|Understanding Neurofeedback |
What is Neurofeedback?
Neurofeedback, a form of biofeedback, is also referred to as Neurotherapy or EEG-Biofeedback. Biofeedback is an age-old technique that is based on the principle of awareness: e.g., if a person concentrates on a bodily function, such as heart rate or pain, then he or she can change it. Neurofeedback is a more recent advancement with the goal to change the frequency of brain waves so that the brain's executive functions work more efficiently.
Our cortex, or the "smart" part of our brain, mediates executive functions. They include attention, inhibition of inappropriate responses, planning, abstract thinking, and transitioning. These functions serve to "organize" our brain and help us perform up to our potential. Executive functions are compromised in those who have ADHD, developmental disorders, addictive disorders, and those who have experienced trauma-among many others.
What is a "Brain Wave"?
Very simply, they a fragment of the summed and integrated electrical activity from millions of neurons depolarizing that is detected in an area of the brain when using EEG (see below). Over decades, using a variety of EEG (and related techniques) certain patterns have been detected and analyzed. Though a great deal remains speculative, certain behavioral and emotional states appear to be correlated with certain patterns of activity. In neurofeedback, the target of the biofeedback process are these patterns or "brain waves."
Why Change Brain Waves?
There are four general patterns of activity seen: beta, alpha, theta, and delta (in order from fastest to slowest). Beta waves are seen when the mind is the most engaged, as in when we are teaching or talking with others, and delta waves are seen when we are asleep. Alpha and theta waves are more commonly seen we are relaxed and disengaged from the present moment. For example, people are usually the most creative when theta waves are active. For those readers familiar with the "alarm/arousal" continuum that the CTA uses to teach, quite simply, these various patterns correspond to different stages along the arousal continuum. These are reasonable reflections of the individual's "state."
How Does it Work?
There are various protocols. In general, however, neurofeedback treatment, involves connecting the individual to an EEG machine with electrodes placed on the scalp. The electrodes are connected to a computer, which can then manipulate the incoming signals to create some representation of activity. Diagnostic instruments such as the TOVA (Test of Variables of Attention) can be used to roughly localize various patterns of activity.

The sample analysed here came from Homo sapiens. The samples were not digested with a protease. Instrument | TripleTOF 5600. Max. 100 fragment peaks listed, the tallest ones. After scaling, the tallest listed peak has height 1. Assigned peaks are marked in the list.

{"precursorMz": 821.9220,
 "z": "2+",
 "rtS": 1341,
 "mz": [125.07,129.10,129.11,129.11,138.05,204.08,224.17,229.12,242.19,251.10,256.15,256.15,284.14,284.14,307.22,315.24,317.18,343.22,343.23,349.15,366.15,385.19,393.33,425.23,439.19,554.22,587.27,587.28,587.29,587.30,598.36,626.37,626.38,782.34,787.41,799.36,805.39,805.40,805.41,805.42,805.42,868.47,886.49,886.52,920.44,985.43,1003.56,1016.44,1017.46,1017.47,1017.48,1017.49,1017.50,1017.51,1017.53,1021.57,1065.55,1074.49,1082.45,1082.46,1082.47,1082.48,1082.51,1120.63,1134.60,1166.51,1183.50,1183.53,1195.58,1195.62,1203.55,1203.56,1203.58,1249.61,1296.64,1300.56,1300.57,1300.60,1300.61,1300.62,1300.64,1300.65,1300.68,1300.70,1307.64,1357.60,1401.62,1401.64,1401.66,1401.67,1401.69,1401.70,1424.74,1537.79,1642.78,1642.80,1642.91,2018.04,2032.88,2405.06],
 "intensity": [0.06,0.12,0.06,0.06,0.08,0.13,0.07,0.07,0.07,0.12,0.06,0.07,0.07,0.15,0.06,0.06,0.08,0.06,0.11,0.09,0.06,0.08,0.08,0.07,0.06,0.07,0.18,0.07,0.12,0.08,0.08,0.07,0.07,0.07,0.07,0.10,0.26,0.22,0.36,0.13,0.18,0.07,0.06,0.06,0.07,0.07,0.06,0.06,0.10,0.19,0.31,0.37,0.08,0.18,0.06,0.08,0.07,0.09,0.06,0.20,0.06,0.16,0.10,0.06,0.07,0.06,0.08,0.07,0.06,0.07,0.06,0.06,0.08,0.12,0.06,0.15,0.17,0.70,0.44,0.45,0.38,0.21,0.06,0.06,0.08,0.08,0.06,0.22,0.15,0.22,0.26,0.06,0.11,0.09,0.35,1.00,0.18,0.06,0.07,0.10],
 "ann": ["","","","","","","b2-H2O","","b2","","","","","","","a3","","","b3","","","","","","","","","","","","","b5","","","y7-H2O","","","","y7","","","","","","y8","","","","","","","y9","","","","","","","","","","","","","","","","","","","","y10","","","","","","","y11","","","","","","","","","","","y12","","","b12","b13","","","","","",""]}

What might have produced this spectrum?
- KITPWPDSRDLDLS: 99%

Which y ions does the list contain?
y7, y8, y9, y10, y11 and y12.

At this point, a variety of techniques very similar to traditional biofeedback paradigms are used. There may be a computerized game, visual imagery or various cognitive or emotional exercises that can be used to see if the individual can begin to "shape" the activity of their pattern of neural activity. While some practioners of
Next, a person plays a series of computer games that reward the brain for using the most adaptive brain waves. For example, the game might require a person to use more beta waves than alpha waves for a car to drive or to get points in a competition. When the correct brain waves are being used, the person will be successful at the game - and when the correct brain waves are not being use, the person will fail at the game. Thus, Neurofeedback is based on principles of operant conditioning - or learning via reinforcement. Through a series of treatment sessions, a person's brain activity can change permanently.
What does it Treat?
Unfortunately the body of well-controlled outcome studies with adequate numbers of subjects, suitable comparison groups and blinding is very small, the existing body of evidence is promising. A review of recent scientific literature suggests that neurofeedback techniques have been promising in ADHD, substance abuse, the behavioral issues in developmental disorders, PTSD, anxiety disorders, mood disorders, and other psychological complications. A few randomized controlled clinical trials show that neurofeedback may be as effective as stimulants in the treatment of ADHD (which themselves, unfortunately have questionable long-term efficacy), and that clinical improvements are enduring (e.g., they last even when neurofeedback is no longer being used). Obviously, as with all areas of research in child mental health, more research is needed to understand and outline the full benefits and limitations of this promising set of techniques. outcomes are promising.
For further reading: